THE TRAP WAS SET BEFORE SUNRISE on a crisp, sunny morning in late February. From the helicopter where New Mexico pronghorn biologist Anthony Opatz watched, it resembled wings spread across the prairie, with wide lines drawn by fences in the dun-colored grass. The aim was to collect scattered groups of pronghorn, the reddish-brown-and-white horned ungulate native to New Mexico’s grasslands, in a circle of tarpaulin walls and metal fences. From there, they’d be loaded into trailers and transported across the state.

Getting to this moment had taken Opatz a year. He had negotiated with a private landowner who had a robust herd of pronghorn on his ranch, wrangled equipment and supplies, helped build a trap firm enough to hold a rushing herd, and assembled a team of roughly 60 New Mexico Game and Fish Department staff for a three-day job. He’d had to call it off once, when melting snow turned the ranch’s dirt roads to slippery mud. But a week later, with chase crews in trucks and more people hiding in freshly dug pits, Opatz climbed into the helicopter to catch the continent’s fastest land mammal.

A New Mexico Game and Fish Department staffer puts the trap’s metal fence in place.

The first European explorers to the plains of the American West, where pronghorn roam from Mexico to Canada, encountered herds that might have numbered as many as 35 million, nearly as abundant as the bison known for stalling westbound wagon trains for days. Pronghorn are an Ice Age holdover species, their thin bones and big nostrils built to sprint at twice the speed of any living predator on this continent. For millennia, they essentially had no challengers. Then, in the late 1800s, settlers moved in, began stringing up barbed-wire fences, which stop pronghorn in their tracks, and overgrazed grasslands with cattle and sheep.

Pronghorn populations plummeted. Biologists like Opatz have worked for decades to reverse that decline and return them to places from which they vanished. The current mission is twofold: restore a missing piece of the grassland ecosystem, and give biologists clues to what pronghorn most need from a landscape, so they can continue protecting the species into our wild and changeable future.

“I always thought it would be terrible to leave a world where I got to see a species and my kids or my grandkids weren’t able to, just because we’ve mismanaged them or did something where they weren’t able to persist,” Opatz says. “If we could just keep pronghorn going in New Mexico, that’s my main goal.”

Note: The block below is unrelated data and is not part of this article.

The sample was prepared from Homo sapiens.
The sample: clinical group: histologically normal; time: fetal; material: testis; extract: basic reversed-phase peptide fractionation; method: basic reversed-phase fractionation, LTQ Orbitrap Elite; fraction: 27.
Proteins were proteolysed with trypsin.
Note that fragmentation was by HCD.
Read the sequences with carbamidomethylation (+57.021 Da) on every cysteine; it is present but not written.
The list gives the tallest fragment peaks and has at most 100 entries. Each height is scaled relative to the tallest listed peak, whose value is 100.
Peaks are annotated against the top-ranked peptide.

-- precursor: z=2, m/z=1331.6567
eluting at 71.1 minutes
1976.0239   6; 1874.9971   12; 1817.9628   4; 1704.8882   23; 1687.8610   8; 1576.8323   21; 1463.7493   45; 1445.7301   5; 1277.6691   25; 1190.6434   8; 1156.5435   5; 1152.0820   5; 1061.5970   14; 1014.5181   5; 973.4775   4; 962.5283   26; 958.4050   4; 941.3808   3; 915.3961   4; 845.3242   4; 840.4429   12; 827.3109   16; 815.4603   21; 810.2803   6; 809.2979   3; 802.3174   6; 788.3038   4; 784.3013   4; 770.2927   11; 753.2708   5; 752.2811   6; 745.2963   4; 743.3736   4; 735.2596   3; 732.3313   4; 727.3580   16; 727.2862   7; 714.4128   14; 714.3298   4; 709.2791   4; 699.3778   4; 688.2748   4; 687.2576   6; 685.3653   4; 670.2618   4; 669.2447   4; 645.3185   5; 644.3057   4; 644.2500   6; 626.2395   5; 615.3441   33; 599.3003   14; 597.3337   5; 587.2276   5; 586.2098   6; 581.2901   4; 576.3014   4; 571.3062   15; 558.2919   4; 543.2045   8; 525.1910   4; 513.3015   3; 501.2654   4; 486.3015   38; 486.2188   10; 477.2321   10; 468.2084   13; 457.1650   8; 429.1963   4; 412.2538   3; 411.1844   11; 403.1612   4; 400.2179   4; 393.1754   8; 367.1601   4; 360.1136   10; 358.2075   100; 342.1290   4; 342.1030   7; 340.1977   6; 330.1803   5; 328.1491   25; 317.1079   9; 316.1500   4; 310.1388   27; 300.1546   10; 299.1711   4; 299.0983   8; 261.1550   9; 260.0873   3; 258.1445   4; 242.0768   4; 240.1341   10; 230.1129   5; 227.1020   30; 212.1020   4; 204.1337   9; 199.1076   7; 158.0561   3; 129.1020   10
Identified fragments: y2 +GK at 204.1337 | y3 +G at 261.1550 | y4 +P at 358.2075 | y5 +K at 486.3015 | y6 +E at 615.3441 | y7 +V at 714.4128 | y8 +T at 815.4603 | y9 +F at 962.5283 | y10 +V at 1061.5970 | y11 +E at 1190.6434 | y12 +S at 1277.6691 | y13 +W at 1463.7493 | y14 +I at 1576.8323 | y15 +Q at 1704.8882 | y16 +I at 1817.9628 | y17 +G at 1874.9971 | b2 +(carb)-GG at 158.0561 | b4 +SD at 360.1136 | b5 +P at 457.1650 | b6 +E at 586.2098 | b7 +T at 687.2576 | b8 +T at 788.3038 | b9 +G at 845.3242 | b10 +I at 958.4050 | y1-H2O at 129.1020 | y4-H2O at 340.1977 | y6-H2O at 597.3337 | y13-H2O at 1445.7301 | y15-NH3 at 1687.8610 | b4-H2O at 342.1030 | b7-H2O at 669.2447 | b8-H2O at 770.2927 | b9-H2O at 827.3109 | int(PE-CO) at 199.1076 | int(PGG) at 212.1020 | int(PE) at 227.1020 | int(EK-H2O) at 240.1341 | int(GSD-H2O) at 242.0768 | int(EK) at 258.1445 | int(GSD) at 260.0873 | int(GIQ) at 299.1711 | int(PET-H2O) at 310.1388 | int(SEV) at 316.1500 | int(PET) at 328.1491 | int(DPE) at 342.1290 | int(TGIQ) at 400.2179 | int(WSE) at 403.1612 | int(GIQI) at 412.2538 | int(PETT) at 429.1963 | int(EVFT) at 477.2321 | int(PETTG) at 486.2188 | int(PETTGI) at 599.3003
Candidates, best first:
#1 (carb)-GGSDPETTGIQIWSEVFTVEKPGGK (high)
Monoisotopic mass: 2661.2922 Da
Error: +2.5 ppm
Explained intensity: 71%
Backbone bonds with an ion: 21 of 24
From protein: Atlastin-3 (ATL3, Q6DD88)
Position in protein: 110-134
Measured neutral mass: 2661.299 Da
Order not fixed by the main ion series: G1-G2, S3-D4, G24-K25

The pronghorn move into the narrowing enclosure.

THE FIRST MORNING OF this winter’s trapping operation, the pilot swung wide around a small herd of pronghorn, dropped the helicopter toward the grass, and tried to steer the group into the funnel of fence. But the lead doe that directs traffic in the herd was smart, Opatz recounted later, shaking his head, smarter than he’d have believed they could be until he saw it.

Faced with the frightening prospects of a distant fence or a loud, whirling object overhead, she chose the danger in the sky, sprinting so close under the helicopter that her horns nearly hooked it. That group escaped. Then the wind picked up, grounding all flights. The day ended with an empty trap.

“They kind of know something is weird,” says Nicole Tatman, the big-game program manager for the Department of Game and Fish and a trap team leader. “We’ve created new fences they’ve not seen before, and they probably at some point smell people.”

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Opatz and Rex Martensen, private land programs manager for Game and Fish, restructured the fences, trying again to fool the gaze of a sharp-sighted ungulate by hiding the straight lines in the landscape’s folds. The next morning, the helicopter swooped out over the scattered herds, but this time the chopper tried not to push as hard. For those watching in chase crews, the helicopter disappeared into a canyon, then rose over a ridgeline. As it did, dots of pronghorn appeared on the horizon as blocky silhouettes. The pilot hovered as the lead doe hesitated, then headed toward the trap. Dozens more followed. People jumped out of vehicles and from backhoe-dug pits to close the fences behind them. Then, a human wall of people walking shoulder-to-shoulder pressed the herd into narrower and narrower space.

A human wall pushes the herd forward.

“Almost every time, they’ll charge the line of people,” Tatman says. “It’s a little unnerving, having thundering hooves running at you.”

As their enclosure shrank, the herd balled up, showing either a line of faces or a row of white rumps, the white fur ringing their tails flipping up in their cross-prairie alert system. Once encircled in tarp walls 10 feet tall, a pulley snapped an even tighter gate shut.